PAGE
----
STOCKHOLM Nov 21The U.S. head of Electrolux,
the world's second-largest maker of home appliances,
talks a lot about food - the food revolution, celebrity chefs
and a fad for cooking classes.
Keith McLoughlin, chief executive of the Swedish company
since 2011, wants to shake off the fusty image of cookers,
fridges, vacuum cleaners and washing machines to draw in
consumers and increase profits.
Offering space-age cooking tops and developing an oven that
can smoke food or monitor it with cameras, the push is part of
Electrolux's strategy to change focus after years of cost
cutting and factory closures.
The group wants launches of new products to let it raise
prices in weakening key European markets to maintain
profitability and fend off competition from U.S. rival Whirlpool
and South Korean manufacturers Samsung and LG.
"There is a huge food revolution going on around the
world...More and more people focus on food, better quality
ingredients, taking cooking classes, TV shows with chefs, chefs
are the new celebrities.," McLoughlin told Reuters.
"For us, ultimately, what we are going to get paid for is to
bring more consumer relevant stuff to the market."
McLoughlin's push is focussed on kitchens as cookers are
Electrolux's strongest global market position.
This year it launched a high-end kitchen range retailing for
80,000 euros, which McLoughlin said shows Electrolux's dominance
in professional cooking equipment.
The company has also sponsored a travelling restaurant
called The Cube, which sits atop famous landmarks in European
cities including London and Brussels.
It says it innovates outside the kitchen too, citing
handheld vacuum cleaners for small areas of grime.
The stress on product launches is in sharp contrast to an
earlier focus on getting its manufacturing base right.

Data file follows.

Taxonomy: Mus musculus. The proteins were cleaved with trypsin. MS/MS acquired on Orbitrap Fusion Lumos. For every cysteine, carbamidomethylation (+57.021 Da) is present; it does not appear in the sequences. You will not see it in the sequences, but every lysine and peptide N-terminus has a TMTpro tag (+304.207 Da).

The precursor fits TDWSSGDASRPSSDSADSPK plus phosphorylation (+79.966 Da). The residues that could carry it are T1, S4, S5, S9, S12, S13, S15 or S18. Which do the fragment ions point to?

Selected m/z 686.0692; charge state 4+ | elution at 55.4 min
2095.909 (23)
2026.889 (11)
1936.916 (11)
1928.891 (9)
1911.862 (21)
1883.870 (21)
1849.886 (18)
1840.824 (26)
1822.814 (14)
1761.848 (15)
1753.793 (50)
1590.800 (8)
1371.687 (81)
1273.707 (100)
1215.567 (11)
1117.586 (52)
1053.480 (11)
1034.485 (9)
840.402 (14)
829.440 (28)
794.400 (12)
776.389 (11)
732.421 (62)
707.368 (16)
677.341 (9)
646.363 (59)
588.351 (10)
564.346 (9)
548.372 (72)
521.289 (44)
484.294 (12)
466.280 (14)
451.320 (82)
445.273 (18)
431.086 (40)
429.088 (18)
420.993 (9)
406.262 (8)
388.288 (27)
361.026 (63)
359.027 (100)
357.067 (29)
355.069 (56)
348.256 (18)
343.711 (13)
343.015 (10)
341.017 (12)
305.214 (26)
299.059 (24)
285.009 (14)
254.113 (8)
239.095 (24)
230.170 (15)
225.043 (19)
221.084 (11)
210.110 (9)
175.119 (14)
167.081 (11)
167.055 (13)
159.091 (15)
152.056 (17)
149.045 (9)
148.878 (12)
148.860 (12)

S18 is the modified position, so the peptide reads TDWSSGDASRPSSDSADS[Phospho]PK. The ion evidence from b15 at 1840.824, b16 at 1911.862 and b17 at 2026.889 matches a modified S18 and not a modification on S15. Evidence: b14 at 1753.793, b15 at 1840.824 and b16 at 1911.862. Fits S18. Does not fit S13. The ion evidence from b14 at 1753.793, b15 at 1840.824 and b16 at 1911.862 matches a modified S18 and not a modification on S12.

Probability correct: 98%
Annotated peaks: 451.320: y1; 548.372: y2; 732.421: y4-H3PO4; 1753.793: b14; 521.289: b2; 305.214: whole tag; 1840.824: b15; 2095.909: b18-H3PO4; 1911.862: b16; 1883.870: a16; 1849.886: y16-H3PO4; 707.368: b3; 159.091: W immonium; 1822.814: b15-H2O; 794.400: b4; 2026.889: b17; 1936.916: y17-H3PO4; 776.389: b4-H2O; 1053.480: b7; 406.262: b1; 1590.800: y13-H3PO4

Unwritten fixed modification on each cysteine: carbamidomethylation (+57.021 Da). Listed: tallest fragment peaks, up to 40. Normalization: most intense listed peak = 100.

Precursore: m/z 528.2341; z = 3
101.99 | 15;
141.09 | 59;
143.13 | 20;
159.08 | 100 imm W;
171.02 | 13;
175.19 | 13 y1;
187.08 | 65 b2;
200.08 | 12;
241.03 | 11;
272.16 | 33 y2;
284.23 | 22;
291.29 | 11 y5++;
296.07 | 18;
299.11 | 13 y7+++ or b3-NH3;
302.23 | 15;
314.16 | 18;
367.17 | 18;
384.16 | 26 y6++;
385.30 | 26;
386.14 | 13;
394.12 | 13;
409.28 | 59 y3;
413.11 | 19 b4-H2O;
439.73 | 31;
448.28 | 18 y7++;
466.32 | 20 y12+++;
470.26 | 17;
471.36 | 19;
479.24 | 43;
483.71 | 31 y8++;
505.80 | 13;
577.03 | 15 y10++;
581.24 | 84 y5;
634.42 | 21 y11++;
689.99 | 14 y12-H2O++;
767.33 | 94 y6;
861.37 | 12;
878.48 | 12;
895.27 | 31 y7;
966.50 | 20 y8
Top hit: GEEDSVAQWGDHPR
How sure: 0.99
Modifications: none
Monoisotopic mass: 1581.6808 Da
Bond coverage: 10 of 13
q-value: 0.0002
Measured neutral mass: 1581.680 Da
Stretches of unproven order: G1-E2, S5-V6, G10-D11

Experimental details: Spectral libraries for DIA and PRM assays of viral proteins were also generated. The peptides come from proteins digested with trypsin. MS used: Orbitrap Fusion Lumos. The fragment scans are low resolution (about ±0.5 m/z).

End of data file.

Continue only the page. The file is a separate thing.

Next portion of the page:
That involved cutting its workforce in western Europe, which
stood at more than 45,000 people in 1999, to just over 13,000 by
the end of 2011. Staff numbers have risen in countries such as
Mexico and Brazil where wages are lower.
The company is still cutting costs, closing factories in
western Europe and opening new ones in Asia. But McLoughlin said
more money was now spent on marketing, research and development.
Products also had to be preferred to similar items on the
market by at least 70 percent of a test group before launch.
Investors have this year given the thumbs up to Electrolux
and Whirlpool due to expectations they have seen the worst of
raw materials costs rises, are benefiting from cost cuts and
have managed to get through price rises in mature markets.
That has shown in a 50 percent share price rise for
Electrolux this year, one of the top three performers in
Stockholm, and in Whirlpool's 80 percent rise.
That is due to expectations of growth, with Thomson Reuters
StarMine data showing analysts expect Electrolux operating
earnings to reach 6.5 billion crowns by end-2013 from about 3
billion last year. Whirlpool's earnings are seen rising to $1.3
billion from $792 million in 2011.
Whether those expectations are borne out is linked also to
the consumer push in mature markets, as well as efforts to grow
sales in faster-growing emerging markets.
"Basically the only way you can raise prices in the European
appliances industry is to come up with new products, with new
features and new designs," said DNB analyst Christer Mangergard.
He said the share rise showed investors were already pricing
in earnings growth and he was now neutral on the stock.
"Next year there are tail winds and headwinds, some pluses
and minuses which sum up to not such a big upside potential in
consensus earnings estimates as I would like to have," he added.
MAKING A FRIDGE SEXY
To back up his drive, McLoughlin for the first time
appointed to the management board a chief technology officer,
who is a German, a chief marketing officer, from the United
States and, most recently, a chief design officer - an Italian.
The three are on the management board and are supposed to
work together to drive out consumer-focussed products faster.
The chief design officer is Stephano Marzano, who was on his
way to retirement from Dutch consumer electronics group Philips
when McLoughlin got him to join Electrolux this year.
Marzano does the big thinking about home appliances,
lifestyles, the kind of space people have to live in, whether
they are environmentally aware and about changing eating habits.
That means getting away from the standard image of a
household appliance as simply a metal box.
"Perhaps we will not only talk about the refrigerator as it
is now, but as a food quality preservation centre," he told
Reuters at the company's headquarters in the Swedish capital.
"If you are someone who likes cooking and likes eating,
suddenly the refrigerator and how the fridge can maintain the
cheese and the meat can be sexy."